Americans love solar. Almost 9 in 10 adults favor expanding it, according to a survey by the Pew Research Center. But not everyone can put panels on their homes. For one thing, the upfront cost of solar can be prohibitive. For another, some people don’t have the space, or their rooftops may be too shady or may face the wrong direction, or they don’t even own their rooftops because they rent.
That’s where community shared solar comes in. Here’s how it works: Third parties set up solar panels on a parcel of land or rooftop. Households and businesses then share the electricity it produces through subscriptions. Community solar’s primary purpose is to give people access to solar power even if they cannot or prefer not to install it on their property.
As it turns out, the same things that make community solar ideal for households and businesses are what make it ideal for governments, too. Minnesota proved that last year when it roughly doubled its solar capacity thanks to a group of local governments in the greater Twin Cities metropolitan region. The solar boom in the state is largely the result of a 2013 law, which required Xcel Energy, the state’s largest electric utility, to create a third-party solar garden program. Inspired, a handful of cities and counties met in 2015 to discuss how they could take advantage of the program. The result was the Governmental Solar Garden Subscriber Collaborative.
For these localities individually, the cost of solar, as well as the time and staff needed to understand the financing and technology behind it, was a deal breaker. But as a collaborative, all the cities and counties had to do was subscribe. “They didn’t have to go through the hassle of managing an onsite installation,” says Trevor Drake, project manager at the Great Plains Institute, which provided organizing support to the group.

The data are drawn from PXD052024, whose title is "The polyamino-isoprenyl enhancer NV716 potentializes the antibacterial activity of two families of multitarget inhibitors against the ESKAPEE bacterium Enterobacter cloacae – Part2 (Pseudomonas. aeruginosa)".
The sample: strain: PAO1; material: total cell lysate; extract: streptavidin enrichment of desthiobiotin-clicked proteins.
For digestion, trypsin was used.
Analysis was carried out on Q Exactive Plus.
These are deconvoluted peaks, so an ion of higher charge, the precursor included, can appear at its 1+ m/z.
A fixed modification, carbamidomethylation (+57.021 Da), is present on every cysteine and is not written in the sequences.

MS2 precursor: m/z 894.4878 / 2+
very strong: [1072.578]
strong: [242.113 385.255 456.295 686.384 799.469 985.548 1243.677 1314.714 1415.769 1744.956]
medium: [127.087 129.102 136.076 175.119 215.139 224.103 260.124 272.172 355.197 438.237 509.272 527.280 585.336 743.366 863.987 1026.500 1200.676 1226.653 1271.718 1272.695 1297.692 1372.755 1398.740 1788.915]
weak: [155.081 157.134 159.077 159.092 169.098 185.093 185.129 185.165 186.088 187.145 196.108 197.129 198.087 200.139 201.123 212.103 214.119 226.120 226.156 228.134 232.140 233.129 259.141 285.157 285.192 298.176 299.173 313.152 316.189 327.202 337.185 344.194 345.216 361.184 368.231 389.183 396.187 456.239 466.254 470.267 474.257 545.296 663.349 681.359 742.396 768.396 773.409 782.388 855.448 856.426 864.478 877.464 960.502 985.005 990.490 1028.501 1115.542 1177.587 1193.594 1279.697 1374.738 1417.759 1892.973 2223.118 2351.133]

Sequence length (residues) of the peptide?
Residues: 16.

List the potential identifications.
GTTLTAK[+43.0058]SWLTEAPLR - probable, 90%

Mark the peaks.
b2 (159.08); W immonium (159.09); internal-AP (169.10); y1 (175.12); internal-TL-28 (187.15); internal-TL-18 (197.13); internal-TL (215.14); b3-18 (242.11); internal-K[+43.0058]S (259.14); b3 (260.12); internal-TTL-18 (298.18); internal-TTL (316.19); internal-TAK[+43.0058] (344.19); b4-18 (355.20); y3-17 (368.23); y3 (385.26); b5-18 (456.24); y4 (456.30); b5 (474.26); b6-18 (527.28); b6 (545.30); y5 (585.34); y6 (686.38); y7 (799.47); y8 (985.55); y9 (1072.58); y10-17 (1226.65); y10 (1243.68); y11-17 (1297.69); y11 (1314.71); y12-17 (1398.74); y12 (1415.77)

Made up of 31 local governments, including Hennepin County, Ramsey County and the city of Minneapolis, the collaborative issued a single request for proposal to procure solar garden subscriptions. The goal for these local governments was to save money on electricity bills and to encourage solar development in their communities. By working together, the collaborative helped participants reduce the administrative burden and achieve an economy of scale in the solicitation process, thereby yielding better pricing and subscription terms.
Ultimately, the cities and counties contracted for a total of 33 megawatts, enough to power more than 4,000 Minnesota homes for 25 years. By comparison, in 2015 Minnesota generated a total of 35 megawatts from solar. Participating communities expect to save between hundreds of thousands of dollars and more than $1 million over 25 years. Cities will realize these savings through a credit on their electricity bills, which Xcel determines by measuring the output of the solar gardens.
Having accomplished its goals, the collaborative ended last year. But Drake says if they ever do another iteration, he’d replicate the model. “The thing that was really surprising to me was the level of interest in this,” he says. “I attribute that to the fact that all the participating local governments had to do was submit a letter of intent that said they would subscribe to a certain amount of solar if they received a favorable offer -- and they were allowed to determine what favorable meant. After that, they merely had to say yes or no. They could drop out at any point for no consequence. I think that helped get people in the door.”
Drake also says making this a group effort was key. “Participants ranked being able to do this together and being able to learn from one another really high,” he says. “Going forward, they have the basic knowledge and the network to do this on their own.”
Community solar itself isn’t new, but banding together to procure it is rare. “I’m interested in how this model applies to other types of procurement in clean energy,” says Drake. “Could a bunch of local governments come together and do this same thing to purchase electric vehicles for their fleets or LED streetlights? I would love for folks to think about how this model could be replicated in that way.”